No payout for East African countries when disaster strikes

Saturday February 16 2019

Food aid for residents of Kenya’s Marsabit

Food aid for residents of Kenya’s Marsabit County on January 30, 2019. Countries in East Africa have not signed the African Risk Capacity treaty. PHOTO | NMG 

CHARLES OMONDI
By CHARLES OMONDI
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When a long drought hit the Sahelian states of Niger, Mauritania and Senegal in 2017, the African Union came to their aid with an over $25 million insurance compensation package.

None of the East African Community member states, in similar circumstances, would have attracted the same support.

The reason? None of them has ratified the African Risk Capacity’s (ARC) treaty that seeks to help the AU member states become more resilient to extreme weather events.

ARC director-general Mohammed Beavogui disclosed that two countries including Rwanda, had committed to ratifying the treaty before the end of this year. He expressed the hope that many more members would soon come on board.

The claim payouts are made by ARC’s affiliated mutual insurance company, ARC Ltd based on an in-house disaster monitoring and loss calculation software called the Africa RiskView.

Eligibility

According to a report tabled this month in Addis Ababa at the 32nd Ordinary Session of the Assembly of the African Union, only eight of the 34 ARC founding members have ratified its treaty, paying annual premiums and thus being eligible for compensation should natural disaster strike.

Mali, Mauritania, Chad, Gambia, Guinea, Senegal, Togo and Madagascar have all ratified the treaty of the special agency.

The AU established the ARC in 2012 to help member states respond to the extreme weather events that are a leading cause of forced migrations.

In 2017, ARC signed a memorandum of understanding with the African Development Bank, with which it now works closely in insurance finance management.

The Sahel region, including northern Senegal, often suffers severe droughts every few years, hence their unsurprising lead in embracing the ARC treaty. The region was still reeling from the effects of the latest drought, which has left at least five million people in need of food aid.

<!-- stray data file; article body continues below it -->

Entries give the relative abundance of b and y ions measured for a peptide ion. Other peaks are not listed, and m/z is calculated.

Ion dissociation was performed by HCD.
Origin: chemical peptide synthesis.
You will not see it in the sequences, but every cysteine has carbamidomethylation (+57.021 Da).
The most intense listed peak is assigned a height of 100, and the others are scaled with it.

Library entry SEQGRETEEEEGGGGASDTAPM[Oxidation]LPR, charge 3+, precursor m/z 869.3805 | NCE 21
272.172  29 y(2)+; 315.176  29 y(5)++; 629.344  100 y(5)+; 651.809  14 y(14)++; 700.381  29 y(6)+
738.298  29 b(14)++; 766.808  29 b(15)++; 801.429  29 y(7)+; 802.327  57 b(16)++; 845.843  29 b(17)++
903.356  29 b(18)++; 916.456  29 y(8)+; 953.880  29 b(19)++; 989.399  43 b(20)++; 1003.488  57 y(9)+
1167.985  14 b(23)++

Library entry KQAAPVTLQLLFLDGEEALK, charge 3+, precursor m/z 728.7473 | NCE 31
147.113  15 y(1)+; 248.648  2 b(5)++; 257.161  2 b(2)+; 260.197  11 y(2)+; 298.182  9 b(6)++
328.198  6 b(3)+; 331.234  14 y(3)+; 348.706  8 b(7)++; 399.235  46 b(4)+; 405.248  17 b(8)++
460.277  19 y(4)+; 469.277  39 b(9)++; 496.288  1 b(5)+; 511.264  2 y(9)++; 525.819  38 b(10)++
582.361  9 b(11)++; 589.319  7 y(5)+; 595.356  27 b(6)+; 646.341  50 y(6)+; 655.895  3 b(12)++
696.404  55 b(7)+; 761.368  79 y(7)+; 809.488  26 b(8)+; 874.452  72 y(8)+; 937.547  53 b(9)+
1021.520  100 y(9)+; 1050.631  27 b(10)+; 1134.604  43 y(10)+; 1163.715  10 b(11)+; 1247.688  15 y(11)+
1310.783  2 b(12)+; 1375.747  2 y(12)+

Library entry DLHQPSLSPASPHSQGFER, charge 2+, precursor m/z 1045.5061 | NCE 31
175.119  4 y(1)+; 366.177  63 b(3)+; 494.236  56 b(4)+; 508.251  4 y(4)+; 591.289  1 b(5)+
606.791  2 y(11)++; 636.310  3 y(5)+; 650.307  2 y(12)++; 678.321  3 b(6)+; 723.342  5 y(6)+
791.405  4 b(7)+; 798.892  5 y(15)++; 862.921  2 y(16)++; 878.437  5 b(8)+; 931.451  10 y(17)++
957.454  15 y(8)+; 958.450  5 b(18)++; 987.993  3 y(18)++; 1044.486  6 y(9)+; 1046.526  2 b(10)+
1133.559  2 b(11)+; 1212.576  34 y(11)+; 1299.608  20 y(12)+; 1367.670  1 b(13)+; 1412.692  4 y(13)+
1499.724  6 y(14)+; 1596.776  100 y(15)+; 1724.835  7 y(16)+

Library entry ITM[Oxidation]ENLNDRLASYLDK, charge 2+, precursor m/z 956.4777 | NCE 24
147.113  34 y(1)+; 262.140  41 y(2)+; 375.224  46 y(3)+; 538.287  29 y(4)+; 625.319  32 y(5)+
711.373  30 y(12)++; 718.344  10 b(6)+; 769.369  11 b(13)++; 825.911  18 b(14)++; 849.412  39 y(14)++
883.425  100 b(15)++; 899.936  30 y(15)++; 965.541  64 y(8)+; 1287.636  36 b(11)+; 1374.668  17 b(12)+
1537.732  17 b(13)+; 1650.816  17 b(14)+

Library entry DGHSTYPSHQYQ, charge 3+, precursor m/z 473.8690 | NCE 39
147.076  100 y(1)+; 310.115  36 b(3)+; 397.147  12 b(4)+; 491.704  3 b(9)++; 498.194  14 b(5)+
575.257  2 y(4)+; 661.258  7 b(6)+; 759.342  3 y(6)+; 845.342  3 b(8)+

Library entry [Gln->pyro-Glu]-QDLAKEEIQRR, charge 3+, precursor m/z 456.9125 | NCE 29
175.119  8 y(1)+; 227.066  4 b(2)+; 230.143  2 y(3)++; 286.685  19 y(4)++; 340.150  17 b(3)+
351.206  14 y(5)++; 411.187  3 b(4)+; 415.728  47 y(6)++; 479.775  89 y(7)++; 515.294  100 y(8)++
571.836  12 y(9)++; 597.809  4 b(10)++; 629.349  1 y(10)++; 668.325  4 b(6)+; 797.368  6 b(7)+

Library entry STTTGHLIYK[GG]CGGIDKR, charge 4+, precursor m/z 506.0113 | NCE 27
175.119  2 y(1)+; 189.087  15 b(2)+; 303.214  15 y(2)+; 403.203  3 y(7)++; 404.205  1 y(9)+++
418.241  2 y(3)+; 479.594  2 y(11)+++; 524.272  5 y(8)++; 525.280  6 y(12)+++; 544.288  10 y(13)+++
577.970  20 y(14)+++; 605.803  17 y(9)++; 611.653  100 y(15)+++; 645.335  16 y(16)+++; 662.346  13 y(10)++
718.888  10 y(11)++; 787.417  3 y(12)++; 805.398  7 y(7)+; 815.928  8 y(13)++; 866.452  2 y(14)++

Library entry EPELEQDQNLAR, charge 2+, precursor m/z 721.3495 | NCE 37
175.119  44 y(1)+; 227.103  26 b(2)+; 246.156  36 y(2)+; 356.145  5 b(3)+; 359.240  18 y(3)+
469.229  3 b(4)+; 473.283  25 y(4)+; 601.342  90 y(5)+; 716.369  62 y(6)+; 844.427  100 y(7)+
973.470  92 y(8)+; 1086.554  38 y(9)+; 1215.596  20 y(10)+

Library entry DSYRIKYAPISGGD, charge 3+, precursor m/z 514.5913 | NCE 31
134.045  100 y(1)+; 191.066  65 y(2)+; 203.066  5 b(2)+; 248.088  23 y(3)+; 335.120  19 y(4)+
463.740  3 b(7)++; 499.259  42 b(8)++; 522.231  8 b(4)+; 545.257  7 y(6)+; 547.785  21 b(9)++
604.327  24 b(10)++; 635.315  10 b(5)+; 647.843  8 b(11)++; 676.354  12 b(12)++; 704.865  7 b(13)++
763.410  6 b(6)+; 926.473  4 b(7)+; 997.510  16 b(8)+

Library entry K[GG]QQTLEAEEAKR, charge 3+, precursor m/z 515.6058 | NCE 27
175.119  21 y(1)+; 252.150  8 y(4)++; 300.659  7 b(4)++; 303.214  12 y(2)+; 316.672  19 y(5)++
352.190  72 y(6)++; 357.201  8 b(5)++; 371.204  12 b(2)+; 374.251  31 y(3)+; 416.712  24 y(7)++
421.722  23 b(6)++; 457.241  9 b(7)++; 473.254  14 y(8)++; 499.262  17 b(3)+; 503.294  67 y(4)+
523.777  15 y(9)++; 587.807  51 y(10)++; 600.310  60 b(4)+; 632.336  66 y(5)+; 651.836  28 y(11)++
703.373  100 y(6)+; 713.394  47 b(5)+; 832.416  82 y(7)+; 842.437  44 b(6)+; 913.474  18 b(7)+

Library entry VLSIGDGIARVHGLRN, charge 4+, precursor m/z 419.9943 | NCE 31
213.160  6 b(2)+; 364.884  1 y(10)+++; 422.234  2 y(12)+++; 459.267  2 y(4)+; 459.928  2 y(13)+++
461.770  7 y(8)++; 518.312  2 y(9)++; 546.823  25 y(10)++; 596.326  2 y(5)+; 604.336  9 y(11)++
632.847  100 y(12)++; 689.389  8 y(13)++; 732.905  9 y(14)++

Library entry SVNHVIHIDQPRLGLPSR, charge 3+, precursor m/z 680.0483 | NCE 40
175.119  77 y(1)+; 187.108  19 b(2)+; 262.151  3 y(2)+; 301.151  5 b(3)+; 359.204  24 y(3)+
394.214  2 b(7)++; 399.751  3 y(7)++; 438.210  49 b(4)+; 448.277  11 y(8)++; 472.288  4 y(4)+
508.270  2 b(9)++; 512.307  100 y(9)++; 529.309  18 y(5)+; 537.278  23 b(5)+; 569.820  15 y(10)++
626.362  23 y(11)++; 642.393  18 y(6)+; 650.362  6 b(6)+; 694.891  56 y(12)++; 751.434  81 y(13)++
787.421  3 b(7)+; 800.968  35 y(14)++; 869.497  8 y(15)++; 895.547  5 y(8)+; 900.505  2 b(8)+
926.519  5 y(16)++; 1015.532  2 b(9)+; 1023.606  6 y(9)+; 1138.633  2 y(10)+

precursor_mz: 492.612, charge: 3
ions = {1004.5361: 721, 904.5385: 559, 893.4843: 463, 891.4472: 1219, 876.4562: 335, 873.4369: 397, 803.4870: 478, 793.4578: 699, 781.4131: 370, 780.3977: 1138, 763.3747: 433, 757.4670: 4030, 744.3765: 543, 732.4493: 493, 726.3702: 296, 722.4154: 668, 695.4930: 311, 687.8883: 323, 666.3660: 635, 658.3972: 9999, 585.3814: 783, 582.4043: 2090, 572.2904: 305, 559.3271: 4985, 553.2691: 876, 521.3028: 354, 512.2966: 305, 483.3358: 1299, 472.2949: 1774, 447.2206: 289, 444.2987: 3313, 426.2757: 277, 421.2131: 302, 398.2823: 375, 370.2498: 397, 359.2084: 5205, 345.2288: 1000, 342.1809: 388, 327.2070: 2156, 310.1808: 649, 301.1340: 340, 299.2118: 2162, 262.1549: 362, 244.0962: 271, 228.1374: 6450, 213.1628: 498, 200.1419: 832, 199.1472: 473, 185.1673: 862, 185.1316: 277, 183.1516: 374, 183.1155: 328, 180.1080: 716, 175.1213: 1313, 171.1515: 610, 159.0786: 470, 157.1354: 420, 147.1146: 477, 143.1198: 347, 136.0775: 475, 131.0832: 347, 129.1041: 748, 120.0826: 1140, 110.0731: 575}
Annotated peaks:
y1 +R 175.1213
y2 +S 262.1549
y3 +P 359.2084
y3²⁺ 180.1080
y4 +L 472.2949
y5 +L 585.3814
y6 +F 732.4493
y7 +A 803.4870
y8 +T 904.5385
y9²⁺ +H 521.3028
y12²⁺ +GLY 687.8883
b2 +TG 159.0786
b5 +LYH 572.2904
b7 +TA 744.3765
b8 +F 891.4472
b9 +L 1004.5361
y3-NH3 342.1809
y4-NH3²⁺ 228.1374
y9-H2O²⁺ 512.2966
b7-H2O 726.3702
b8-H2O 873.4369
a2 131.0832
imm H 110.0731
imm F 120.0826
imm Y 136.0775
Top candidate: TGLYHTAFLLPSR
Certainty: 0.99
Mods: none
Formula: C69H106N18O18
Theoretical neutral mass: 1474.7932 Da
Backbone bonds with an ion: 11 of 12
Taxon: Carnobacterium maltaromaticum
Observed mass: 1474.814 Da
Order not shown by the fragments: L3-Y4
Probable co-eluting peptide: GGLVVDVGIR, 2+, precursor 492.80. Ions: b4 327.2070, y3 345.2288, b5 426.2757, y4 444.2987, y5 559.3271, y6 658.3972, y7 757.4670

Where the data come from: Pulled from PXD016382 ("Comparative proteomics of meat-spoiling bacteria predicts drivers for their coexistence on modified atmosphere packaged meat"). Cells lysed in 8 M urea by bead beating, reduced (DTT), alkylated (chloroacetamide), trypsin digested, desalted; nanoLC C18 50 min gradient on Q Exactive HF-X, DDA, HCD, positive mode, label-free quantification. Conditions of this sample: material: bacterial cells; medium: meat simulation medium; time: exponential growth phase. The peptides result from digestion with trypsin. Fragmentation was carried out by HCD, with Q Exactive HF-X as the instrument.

The theme for this year’s AU summit was, Refugees, Returnees and the Internally Displaced Persons: Towards Durable Solutions to Forced Displacement in Africa, hence the emphasis on the causes of forced migrations.

ARC operates under an eight-member governing board, whose current chairperson is Nigerian Ngozi Okonjo-Iweala. The current board was elected by the Conference of the Parties in Dakar, Senegal on February 27, 2013.

The board members boast of varying expertise with five and their alternates elected for staggered terms from members that have expressed intent to take out insurance and taking into account geographical representation.

Though Africa suffers from fewer extreme weather events compared to other parts of the world, the continent’s populations remain the most vulnerable to natural disasters.

Dr Beavogui explained at length the critical role of ARC, noting that though Africa experienced minimal natural disasters annually, it suffered the most from the phenomena globally.

Representatives of the Swedish and Japanese government at the AU summit re-affirmed their commitment to helping Africa cope with natural disasters. Japan has suffered some of the worst natural disaster in human history and has a lot of lessons to offer to the rest of the world.

ARC operates under an eight-member governing board, whose current chairperson is Nigerian Ngozi Okonjo-Iweala. The current board was elected by the Conference of the Parties in Dakar, Senegal on February 27, 2013.

The board members boast of varying expertise with five and their alternates elected for staggered terms from members that have expressed intent to take out insurance and taking into account geographical representation.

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